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"An acquired taste is an appreciation for food or drink unlikely to be enjoyed by a person who has not had substantial exposure to it. It is the opposite of innate taste, which is the appreciation for things that are enjoyable by most persons without prior exposure to them."--Sholem Stein

"There has to be in the subject a ground which makes it possible for our representations to originate the way they do and not in a different way in which they refer to objects which are not yet given. That ground is innate."--"Ueber eine Entdeckung" (1790) by Immanuel Kant

"Let [youth] know that man is by nature good, let him feel it, let him judge his neighbour by himself; but let him see how men are depraved and perverted by society."--Emile, or On Education (1762) by Jean-Jacques Rousseau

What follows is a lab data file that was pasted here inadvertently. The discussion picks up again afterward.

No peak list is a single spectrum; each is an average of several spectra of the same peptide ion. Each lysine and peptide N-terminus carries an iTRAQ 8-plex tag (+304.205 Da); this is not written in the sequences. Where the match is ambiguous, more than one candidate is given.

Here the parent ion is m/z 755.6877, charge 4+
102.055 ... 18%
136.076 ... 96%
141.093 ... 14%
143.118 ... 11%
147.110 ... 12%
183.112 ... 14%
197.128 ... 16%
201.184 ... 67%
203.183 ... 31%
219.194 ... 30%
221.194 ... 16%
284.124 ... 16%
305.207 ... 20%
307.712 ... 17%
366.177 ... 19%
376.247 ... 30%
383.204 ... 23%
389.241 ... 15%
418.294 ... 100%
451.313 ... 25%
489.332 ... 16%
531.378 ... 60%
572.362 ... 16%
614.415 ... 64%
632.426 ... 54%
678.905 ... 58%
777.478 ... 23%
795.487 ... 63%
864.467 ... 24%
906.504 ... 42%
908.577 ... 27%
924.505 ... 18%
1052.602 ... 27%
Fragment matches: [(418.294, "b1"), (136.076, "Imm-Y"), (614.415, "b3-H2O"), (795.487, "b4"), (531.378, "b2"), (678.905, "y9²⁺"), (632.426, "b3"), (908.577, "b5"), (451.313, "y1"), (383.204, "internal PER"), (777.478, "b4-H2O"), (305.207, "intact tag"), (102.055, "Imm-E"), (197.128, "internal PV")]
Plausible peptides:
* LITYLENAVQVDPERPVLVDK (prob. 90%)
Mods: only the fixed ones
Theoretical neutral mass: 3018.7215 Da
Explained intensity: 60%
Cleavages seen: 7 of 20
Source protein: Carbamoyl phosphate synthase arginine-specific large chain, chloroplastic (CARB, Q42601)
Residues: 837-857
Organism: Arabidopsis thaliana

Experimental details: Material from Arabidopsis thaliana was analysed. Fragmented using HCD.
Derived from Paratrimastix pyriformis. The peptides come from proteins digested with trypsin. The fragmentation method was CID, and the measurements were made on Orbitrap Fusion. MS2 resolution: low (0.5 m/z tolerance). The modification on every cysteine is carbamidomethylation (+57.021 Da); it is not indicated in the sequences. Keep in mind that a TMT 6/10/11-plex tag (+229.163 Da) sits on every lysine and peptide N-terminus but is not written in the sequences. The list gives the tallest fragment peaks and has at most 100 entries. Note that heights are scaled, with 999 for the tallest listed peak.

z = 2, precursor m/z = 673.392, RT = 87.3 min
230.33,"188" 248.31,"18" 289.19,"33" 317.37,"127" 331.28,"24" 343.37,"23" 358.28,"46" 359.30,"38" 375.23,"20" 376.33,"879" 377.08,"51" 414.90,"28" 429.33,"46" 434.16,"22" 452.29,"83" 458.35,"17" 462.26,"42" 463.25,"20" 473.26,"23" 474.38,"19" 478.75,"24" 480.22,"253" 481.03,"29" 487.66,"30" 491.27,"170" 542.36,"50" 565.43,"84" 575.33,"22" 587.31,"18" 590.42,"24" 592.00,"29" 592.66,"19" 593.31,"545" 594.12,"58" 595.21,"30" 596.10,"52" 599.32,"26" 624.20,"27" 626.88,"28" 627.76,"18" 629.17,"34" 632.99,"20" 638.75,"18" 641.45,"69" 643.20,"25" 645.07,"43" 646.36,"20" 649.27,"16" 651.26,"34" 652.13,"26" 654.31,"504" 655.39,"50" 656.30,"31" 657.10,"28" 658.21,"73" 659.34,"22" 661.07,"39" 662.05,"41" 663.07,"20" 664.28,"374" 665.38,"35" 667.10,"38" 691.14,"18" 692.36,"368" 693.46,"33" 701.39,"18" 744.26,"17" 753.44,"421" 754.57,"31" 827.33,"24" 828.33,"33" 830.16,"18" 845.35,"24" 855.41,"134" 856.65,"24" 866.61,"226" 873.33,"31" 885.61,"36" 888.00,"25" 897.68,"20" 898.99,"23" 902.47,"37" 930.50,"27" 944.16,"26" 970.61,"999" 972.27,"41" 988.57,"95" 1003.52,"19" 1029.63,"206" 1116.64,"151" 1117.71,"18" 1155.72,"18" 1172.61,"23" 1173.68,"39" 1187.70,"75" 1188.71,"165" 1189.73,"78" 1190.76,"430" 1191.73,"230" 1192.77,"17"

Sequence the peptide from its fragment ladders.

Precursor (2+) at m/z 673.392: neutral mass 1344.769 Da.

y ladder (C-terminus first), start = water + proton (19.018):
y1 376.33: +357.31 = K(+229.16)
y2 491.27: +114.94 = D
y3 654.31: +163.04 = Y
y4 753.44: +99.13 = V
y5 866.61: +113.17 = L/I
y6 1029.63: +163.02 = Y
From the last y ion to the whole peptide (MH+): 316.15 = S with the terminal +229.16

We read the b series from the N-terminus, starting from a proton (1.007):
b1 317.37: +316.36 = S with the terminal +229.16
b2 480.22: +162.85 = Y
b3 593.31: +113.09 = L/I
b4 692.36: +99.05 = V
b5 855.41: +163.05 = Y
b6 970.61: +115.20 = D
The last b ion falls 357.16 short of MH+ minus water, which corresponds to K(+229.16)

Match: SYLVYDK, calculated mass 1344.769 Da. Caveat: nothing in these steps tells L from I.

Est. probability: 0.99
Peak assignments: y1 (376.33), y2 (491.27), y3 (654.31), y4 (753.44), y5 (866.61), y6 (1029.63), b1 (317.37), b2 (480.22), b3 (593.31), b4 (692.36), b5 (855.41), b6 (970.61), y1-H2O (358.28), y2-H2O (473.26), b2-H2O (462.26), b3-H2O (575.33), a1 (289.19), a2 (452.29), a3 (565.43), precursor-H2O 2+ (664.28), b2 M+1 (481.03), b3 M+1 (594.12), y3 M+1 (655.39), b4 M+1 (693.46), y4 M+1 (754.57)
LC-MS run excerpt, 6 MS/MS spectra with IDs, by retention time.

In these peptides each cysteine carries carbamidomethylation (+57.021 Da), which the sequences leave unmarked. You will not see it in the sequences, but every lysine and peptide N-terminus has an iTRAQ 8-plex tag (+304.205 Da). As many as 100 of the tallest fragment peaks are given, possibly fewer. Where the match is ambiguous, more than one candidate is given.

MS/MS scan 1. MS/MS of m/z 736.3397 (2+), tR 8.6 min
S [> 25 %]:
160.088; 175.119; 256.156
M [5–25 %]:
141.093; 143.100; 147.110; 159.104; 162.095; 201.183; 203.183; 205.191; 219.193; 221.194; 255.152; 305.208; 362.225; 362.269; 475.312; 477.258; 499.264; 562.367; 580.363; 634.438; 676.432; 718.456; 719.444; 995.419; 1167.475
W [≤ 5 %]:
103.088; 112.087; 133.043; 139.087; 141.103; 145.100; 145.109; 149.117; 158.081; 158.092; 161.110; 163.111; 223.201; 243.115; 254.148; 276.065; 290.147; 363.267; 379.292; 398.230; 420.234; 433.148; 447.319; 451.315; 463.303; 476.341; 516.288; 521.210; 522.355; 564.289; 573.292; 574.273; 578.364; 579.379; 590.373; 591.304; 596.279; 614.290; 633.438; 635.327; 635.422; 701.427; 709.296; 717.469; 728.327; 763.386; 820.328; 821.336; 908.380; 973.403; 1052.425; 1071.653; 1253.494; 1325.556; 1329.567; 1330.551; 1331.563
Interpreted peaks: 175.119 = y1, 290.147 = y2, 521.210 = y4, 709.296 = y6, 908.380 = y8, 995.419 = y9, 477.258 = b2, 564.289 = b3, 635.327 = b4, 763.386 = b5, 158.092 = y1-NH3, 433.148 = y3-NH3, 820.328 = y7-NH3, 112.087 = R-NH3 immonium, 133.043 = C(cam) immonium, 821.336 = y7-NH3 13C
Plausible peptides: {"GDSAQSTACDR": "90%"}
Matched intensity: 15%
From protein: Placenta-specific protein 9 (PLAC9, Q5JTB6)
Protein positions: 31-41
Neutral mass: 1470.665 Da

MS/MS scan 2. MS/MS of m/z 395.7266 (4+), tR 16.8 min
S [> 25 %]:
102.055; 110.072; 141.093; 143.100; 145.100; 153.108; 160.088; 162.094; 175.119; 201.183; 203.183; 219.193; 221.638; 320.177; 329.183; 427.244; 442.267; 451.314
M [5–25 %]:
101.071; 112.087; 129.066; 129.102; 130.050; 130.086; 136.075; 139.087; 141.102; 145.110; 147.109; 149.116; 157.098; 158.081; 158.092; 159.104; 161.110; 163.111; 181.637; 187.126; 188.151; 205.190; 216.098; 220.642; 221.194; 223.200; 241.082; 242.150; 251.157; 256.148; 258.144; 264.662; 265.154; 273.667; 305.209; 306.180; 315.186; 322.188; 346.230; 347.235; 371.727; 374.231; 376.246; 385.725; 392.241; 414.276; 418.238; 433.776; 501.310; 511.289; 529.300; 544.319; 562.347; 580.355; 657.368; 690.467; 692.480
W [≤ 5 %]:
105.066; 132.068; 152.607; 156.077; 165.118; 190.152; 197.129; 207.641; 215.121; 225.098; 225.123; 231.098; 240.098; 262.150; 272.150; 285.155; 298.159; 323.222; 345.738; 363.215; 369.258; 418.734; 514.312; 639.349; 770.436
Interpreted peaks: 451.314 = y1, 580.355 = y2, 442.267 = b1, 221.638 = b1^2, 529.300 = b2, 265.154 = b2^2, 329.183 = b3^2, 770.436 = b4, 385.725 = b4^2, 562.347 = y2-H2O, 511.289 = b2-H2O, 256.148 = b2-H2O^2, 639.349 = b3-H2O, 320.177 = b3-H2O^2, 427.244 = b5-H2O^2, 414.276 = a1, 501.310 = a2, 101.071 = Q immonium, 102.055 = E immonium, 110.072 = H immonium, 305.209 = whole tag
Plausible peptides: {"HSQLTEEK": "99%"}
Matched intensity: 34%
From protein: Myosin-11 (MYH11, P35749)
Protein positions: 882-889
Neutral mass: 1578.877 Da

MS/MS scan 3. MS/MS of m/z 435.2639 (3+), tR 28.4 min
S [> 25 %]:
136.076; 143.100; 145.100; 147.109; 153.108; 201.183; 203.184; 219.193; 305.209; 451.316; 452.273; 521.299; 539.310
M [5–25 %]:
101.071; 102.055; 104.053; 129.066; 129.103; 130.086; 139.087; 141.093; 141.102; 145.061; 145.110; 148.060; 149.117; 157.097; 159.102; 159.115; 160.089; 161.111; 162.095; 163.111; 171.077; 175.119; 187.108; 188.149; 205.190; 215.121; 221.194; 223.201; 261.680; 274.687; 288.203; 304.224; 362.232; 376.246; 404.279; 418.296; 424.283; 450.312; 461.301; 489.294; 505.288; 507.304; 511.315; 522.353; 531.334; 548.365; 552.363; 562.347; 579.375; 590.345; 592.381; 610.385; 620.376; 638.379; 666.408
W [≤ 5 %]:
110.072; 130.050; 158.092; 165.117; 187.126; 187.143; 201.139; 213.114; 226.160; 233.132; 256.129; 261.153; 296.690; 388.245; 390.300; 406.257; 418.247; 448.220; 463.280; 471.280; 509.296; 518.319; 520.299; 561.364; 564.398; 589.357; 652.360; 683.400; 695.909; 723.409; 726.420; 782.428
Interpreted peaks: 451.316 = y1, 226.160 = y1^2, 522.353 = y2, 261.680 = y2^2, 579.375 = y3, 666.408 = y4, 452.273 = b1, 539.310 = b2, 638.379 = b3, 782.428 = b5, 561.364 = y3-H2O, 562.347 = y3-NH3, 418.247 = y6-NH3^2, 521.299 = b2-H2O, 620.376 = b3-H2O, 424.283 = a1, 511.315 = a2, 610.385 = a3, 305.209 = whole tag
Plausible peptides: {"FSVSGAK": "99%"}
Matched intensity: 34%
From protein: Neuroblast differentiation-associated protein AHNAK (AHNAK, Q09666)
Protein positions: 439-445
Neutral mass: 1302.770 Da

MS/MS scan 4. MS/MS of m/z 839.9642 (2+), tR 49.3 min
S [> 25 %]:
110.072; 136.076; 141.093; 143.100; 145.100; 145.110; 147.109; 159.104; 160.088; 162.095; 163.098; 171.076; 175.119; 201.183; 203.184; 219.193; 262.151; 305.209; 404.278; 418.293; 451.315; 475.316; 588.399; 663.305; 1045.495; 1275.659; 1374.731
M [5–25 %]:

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Innate is a term which refers to behavior which is inborn, native and natural; meaning originating in, or derived from, the constitution of the intellect, as opposed to acquired from experience. Behaviors can be either innate or learned.

Nature versus nurture is a popular phrase used to describe debates over the relative degrees to which one's genetic makeup (nature) and one's life experiences (nurture) influence one's traits or attributes.


From Latin innāscor (“be born in, grow up in”), from in (“in, at on”) + nāscor (“be born”); see natal, native.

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Unless indicated otherwise, the text in this article is either based on Wikipedia article "Innate" or another language Wikipedia page thereof used under the terms of the GNU Free Documentation License; or on research by Jahsonic and friends. See Art and Popular Culture's copyright notice.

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